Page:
More Discussions for this daf
1. Sukah on an animal, Sukah with live walls 2. Animal's leg and Tzuras ha'Pesach 3. Behemah as a gravecover
4. Animal as a Wall 5. Using a Fan As a Wall 6. מעמיד חבירו להיות דופן שלישי

Yehuda Gellman asks:

How can an animal serve as a dofen?

(a) First, the animal cannot be made to stand still so we should make a gezerah that maybe the sukkah will fall.

(b) Secondly, we have k'en taduru. We do not have animals like cows living with us. The smell from the animal's secretions should disqualify it for k'en todoru.

(c) Finally, animals get fidgety and move when there are things like high winds. So it does not stay still even in a ruach mitzuya.

Yehuda Gellman , Yerushalayim

The Kollel replies:

(a) The Gemara (23a) states that the animal must be tied, according to the opinion that is concerned that it might run away. The Halachah follows this opinion (Shulchan Aruch, Orach Chaim 630:11, and Mishnah Berurah #53).


1. In the times of the Gemara, it was common that animals lived in houses. Secretions can be cleaned up and it was evidently routine then to do so.

2. However, the Sefas Emes (23a) writes that if the elephant dies, the stench makes the Sukah invalid. He cites a proof from the Gemara earlier (beginning of 13a) that says that one may not use smelly herbs as Sechach because one might have to leave the Sukah due to the bad smell.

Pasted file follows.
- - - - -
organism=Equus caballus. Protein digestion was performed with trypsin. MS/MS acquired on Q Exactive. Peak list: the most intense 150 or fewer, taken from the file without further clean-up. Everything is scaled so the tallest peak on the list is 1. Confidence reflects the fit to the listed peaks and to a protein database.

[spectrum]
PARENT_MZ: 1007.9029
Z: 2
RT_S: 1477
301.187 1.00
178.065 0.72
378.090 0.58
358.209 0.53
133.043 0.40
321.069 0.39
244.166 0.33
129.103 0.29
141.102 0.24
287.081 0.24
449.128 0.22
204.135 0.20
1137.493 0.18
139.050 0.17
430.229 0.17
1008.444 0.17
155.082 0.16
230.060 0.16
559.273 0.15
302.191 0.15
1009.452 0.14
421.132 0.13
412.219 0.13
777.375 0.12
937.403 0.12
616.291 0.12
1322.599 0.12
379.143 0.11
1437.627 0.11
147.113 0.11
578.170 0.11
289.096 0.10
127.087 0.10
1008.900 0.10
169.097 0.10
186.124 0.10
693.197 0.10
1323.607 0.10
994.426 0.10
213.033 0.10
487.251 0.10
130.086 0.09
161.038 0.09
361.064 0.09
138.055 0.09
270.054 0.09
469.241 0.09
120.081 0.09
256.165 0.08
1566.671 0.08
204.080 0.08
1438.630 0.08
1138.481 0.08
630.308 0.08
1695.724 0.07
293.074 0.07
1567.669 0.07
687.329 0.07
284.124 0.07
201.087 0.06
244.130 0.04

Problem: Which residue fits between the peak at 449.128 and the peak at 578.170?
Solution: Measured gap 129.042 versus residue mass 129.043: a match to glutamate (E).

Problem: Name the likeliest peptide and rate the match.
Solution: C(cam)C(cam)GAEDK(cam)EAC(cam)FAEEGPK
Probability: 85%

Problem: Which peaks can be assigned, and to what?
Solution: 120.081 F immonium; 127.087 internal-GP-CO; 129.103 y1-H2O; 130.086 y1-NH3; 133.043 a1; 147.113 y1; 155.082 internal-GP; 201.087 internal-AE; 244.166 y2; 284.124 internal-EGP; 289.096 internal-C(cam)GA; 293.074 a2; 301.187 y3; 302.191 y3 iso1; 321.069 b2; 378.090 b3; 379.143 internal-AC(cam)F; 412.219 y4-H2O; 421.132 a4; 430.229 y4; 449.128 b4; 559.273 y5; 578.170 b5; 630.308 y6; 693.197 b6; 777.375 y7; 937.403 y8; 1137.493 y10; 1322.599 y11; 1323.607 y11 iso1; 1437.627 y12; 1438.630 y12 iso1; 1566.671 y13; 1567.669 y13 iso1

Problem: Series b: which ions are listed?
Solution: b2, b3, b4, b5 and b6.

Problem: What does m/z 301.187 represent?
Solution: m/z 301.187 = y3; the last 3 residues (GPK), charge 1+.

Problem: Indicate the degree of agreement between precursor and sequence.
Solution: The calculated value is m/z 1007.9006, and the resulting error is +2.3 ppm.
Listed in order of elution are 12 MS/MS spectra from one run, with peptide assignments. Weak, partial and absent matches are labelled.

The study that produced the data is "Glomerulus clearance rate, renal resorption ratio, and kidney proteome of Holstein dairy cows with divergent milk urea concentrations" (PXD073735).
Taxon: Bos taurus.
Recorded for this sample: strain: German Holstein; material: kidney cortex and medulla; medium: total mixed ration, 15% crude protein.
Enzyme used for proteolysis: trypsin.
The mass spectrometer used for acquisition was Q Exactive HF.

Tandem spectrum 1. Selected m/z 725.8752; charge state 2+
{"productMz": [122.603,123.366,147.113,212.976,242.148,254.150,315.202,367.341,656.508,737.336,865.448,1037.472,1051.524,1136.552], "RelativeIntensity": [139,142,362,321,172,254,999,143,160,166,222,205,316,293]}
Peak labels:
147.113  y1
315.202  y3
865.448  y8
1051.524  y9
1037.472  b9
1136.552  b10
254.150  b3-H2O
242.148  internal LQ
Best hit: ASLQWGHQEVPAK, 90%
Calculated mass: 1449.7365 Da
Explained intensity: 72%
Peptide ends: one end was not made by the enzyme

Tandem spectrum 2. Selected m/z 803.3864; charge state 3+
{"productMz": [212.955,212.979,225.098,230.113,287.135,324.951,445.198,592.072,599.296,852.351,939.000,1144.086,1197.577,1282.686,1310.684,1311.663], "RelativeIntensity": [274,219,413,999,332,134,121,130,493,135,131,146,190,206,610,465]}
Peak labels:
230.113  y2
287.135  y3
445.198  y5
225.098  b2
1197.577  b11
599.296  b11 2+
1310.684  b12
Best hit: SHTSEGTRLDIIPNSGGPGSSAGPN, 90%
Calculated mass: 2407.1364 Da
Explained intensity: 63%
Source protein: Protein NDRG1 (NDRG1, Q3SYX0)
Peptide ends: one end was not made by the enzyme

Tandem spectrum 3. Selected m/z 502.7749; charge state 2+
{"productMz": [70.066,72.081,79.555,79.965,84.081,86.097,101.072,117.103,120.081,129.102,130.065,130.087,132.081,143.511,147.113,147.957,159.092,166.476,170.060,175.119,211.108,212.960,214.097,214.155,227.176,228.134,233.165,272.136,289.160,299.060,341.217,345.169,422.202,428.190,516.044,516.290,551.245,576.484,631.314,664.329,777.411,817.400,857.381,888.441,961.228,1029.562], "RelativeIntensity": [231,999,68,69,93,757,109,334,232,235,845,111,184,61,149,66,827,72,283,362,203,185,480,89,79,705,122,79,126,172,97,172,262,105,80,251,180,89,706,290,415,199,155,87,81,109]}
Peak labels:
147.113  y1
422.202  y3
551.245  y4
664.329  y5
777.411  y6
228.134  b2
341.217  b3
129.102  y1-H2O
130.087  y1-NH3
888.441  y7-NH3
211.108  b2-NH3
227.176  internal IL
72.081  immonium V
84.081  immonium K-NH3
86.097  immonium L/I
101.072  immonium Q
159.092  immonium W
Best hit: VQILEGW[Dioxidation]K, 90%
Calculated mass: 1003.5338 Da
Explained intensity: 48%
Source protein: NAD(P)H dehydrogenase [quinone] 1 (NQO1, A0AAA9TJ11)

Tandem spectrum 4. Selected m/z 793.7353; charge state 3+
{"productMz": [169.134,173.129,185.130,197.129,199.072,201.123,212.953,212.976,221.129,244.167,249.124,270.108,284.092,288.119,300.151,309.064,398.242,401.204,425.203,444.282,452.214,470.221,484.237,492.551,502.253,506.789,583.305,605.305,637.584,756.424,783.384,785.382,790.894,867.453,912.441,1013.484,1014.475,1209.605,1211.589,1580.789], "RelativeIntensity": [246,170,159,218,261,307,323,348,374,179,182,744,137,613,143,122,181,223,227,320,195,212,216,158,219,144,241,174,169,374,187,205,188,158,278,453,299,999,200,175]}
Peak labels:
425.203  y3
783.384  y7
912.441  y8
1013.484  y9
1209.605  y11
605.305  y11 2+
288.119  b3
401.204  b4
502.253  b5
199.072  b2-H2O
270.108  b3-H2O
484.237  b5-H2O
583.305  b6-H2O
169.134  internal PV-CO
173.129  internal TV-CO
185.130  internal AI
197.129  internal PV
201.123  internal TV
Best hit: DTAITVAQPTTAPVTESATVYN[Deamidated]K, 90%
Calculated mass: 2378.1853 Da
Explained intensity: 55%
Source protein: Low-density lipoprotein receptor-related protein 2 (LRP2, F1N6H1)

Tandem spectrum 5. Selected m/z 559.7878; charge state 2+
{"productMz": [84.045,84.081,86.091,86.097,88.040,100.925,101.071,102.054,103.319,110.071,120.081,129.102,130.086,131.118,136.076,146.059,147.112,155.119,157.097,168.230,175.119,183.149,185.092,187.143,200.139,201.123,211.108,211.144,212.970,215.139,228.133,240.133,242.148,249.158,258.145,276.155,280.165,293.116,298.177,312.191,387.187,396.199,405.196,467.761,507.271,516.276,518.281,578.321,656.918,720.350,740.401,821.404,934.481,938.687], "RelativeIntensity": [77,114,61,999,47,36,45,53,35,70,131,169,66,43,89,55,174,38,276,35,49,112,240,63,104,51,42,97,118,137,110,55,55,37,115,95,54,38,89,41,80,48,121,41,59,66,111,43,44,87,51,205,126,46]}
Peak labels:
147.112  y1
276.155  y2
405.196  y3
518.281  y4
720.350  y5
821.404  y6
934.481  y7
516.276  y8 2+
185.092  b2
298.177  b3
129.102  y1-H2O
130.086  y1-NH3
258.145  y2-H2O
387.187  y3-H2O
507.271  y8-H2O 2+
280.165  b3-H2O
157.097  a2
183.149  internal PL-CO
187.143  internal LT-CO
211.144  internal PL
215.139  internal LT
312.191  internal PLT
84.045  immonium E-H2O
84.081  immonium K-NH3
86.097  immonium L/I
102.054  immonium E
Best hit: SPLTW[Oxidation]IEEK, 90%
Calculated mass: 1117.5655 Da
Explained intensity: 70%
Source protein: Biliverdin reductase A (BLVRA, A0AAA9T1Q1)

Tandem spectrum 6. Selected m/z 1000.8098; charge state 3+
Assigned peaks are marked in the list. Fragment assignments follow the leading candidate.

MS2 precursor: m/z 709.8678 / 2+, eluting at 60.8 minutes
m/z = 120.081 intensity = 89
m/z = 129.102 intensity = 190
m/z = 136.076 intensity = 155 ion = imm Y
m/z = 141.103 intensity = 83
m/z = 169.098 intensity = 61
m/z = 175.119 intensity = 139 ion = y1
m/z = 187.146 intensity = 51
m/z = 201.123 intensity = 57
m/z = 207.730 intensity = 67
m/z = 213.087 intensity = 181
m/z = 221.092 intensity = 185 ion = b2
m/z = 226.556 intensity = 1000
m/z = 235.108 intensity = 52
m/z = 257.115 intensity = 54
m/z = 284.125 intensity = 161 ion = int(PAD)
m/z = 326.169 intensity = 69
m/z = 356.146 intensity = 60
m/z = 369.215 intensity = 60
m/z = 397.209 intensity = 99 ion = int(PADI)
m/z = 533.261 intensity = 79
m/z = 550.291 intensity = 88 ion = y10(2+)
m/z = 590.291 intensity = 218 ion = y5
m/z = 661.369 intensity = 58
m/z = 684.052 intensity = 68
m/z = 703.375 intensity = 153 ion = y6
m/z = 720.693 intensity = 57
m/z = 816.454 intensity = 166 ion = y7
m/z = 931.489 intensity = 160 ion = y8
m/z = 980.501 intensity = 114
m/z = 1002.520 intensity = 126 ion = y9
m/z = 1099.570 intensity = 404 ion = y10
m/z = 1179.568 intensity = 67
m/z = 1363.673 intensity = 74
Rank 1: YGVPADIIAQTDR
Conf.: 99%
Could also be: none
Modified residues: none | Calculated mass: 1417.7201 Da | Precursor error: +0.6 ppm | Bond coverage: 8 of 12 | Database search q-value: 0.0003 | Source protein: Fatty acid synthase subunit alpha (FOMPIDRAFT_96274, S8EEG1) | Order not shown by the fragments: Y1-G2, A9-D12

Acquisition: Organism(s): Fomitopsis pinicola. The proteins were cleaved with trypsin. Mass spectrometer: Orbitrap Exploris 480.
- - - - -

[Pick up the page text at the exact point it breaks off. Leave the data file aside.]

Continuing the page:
3. The Gemara later (26a) also mentions "Sircha d'Gargishta," which refers to a smelly substance which exempts one from being in the Sukah. The Rosh (2:12) writes that one may not make a Sukah in a place where one will be uncomfortable because of the smell. The Mishnah Berurah (629:38) writes that if the smell is so bad that a person cannot bear it, the Sukah is invalid mid'Oraisa because of "Teishvu k'Ein Taduru." The Mishnah Berurah (630:4) writes that this applies also if the bad smell comes from the walls, not just from the Sechach.

4. In the light of the above, the Halachah concerning an animal as a wall might differ today from the times of the Gemara because most people nowadays are not accustomed to living with animals.

5. Another source concerning the Halachah for cow secretions is the Mishnah Berurah (79:24) in the name of the Magen Avraham, who writes that standard secretions of domesticated animals, wild animals, and birds (apart from a few exceptions mentioned in Shulchan Aruch OC 79:5 who possess an extremely bad smell) -- even though they may have a bad smell when they leave the animal -- do not smell so bad, and their odor stops fairly quickly.

My wife reminded me that a few months ago we spent Shabbos on a Moshav here in Eretz Yisrael. There were cows on the Moshav, and their smell hit us hard as we entered the area of the Moshav. However, as the day progressed, we became used to the smell fairly quickly, and the smell was not so bad, if even noticeable at all. Accordingly, we may suggest that cow secretions are not a great disturbance to living in the Sukah.

(c) The answer to (a) also applies here because the animal must be tied in.

Kol Tuv,

Dovid Bloom